Go on. Try it.

Maybe start with a word. The most lovely word. Your favourite, in fact.

Describe its colours. Describe its sound. Tell us about the music it forms in your mind.

Set that paragraph into a context. A scene. A moment. A memory.

Put someone in that context. Maybe you, maybe not-you. Maybe not a person at all.

What do they do? Do they paint those palettes you created? Do they sing the music you wrote? Does their voice sound like that word? Do they reverberate with the same frequency?

What emotions do they have? Are they that of your word, or are they reactionary? What are their thoughts? Do they share your love of your word?

Think about the world they live in, a world of your word. In an instantaneous moment, it sprang forth from a seed that you cultivated. Are you not a god in this act of creation?

You have created from nothing, in defiance of all the known laws of the universe.

How mighty you are, how powerful and wise.

Carry this knowledge of your strength, your wisdom, and your vision, in a special place within you.

Draw upon it in your hour of need, and nurture it in your times of triumph. Keep it hidden, but easily accessed. The world you inhabit fears the dark, but it fears the light even more. We praise it in its absence but seek in terror to snuff it out in its presence.

Guard your light. Guard your nugget of truth. So that you can share of it with the world, linking it up to all your infinities.

"Annie! Annie, are you up yet? I'm taking the kids to school!"

Avery's voice carries well throughout the house and reminds me of home. I'm awake, but have yet to rise. I have to now.

First stop is the bathroom. I see to Mother Nature's necessities and then my own. In the mirror, a woman with average length hair in a boring colour stared back. Her eyes peer passively back at me, and her flawless skin doesn't reveal her age.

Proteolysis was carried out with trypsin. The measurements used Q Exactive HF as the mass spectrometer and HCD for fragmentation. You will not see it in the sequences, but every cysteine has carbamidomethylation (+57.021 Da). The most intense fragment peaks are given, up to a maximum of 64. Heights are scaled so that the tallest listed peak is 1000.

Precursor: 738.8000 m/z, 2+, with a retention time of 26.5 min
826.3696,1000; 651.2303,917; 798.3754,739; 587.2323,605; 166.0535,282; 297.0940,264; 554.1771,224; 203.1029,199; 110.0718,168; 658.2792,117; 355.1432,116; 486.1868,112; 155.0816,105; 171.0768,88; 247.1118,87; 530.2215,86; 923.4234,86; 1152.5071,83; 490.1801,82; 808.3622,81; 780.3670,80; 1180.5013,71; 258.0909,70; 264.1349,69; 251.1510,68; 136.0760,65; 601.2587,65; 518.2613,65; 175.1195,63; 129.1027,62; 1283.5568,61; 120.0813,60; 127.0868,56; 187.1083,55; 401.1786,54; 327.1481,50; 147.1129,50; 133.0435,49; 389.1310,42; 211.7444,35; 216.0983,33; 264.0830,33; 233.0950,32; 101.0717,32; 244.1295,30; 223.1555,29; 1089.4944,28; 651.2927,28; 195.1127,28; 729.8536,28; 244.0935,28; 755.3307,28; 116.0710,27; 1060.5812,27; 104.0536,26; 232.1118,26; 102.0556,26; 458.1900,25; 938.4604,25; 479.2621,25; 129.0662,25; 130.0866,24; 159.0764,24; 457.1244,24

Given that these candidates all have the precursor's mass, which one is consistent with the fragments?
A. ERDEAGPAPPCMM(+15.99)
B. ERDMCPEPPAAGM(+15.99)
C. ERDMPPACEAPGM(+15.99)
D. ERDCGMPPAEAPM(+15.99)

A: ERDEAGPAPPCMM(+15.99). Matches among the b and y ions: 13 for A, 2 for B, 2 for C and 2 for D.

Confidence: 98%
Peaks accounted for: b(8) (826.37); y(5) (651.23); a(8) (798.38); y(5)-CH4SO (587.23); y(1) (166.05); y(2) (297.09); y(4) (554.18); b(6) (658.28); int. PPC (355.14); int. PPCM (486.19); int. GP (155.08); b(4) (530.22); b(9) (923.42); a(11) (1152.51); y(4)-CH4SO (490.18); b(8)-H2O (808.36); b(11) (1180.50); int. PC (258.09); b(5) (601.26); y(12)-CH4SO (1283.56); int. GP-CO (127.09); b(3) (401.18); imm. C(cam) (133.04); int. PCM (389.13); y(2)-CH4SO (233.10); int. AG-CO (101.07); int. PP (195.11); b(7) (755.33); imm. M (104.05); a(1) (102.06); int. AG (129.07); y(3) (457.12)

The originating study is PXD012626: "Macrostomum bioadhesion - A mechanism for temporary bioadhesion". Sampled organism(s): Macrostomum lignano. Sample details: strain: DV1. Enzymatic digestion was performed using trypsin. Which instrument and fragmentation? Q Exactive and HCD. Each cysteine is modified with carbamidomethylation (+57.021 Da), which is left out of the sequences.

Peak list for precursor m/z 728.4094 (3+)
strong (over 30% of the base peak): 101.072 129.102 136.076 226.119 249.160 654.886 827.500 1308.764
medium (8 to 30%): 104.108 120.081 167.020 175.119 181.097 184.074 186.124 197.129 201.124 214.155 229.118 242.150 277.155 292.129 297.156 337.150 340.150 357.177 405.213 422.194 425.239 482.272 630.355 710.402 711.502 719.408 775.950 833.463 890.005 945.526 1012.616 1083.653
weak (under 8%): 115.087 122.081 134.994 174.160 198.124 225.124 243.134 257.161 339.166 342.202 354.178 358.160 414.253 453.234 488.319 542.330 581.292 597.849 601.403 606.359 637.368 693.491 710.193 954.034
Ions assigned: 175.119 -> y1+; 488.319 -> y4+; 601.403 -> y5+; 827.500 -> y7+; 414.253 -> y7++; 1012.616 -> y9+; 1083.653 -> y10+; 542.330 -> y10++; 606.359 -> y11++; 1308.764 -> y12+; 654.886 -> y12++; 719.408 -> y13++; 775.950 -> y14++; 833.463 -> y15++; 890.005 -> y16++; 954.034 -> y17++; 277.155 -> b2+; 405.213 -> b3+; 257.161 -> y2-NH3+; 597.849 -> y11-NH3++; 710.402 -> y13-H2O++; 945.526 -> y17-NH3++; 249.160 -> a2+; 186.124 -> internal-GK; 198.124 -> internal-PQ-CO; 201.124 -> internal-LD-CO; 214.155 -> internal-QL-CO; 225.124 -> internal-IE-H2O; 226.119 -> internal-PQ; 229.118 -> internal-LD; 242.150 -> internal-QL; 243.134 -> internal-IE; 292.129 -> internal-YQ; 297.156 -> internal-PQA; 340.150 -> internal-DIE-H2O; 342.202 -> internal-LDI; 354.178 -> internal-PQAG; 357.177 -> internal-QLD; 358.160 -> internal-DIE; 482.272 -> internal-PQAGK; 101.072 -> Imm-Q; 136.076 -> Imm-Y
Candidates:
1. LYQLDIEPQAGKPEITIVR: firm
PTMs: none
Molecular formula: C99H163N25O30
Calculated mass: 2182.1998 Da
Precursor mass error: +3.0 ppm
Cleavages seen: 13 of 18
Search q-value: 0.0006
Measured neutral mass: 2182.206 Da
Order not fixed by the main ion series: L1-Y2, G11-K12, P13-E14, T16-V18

As I brush my hair and apply just enough makeup, I wonder if thinking of myself in the third person is normal. It's not important, unlike breakfast, which Avery's prepared for me.

I have enough time to say goodbye to my family. My two children, Summer and Jim, are good kids. They're well liked, and rarely spoken of. Sure, they could be smarter, or more attractive, but they're solid B students and that's what really matters.

My stalwart husband, Avery, is as average as his children. He tries to stay in shape but it's hard to fit it all in, between helping me with the kids, church responsibilities, and his job as an accountant. He has a car in the garage that doesn't run but he swears it will one day.

As for me, as far as most people are concerned I'm a meek, boring housewife. But it makes for a good cover as the neighbourhood's number one option for the dirt on Mr. Next Door. That's right, I'm Mrs. Body, the person behind the Busy Body Private Detective Services.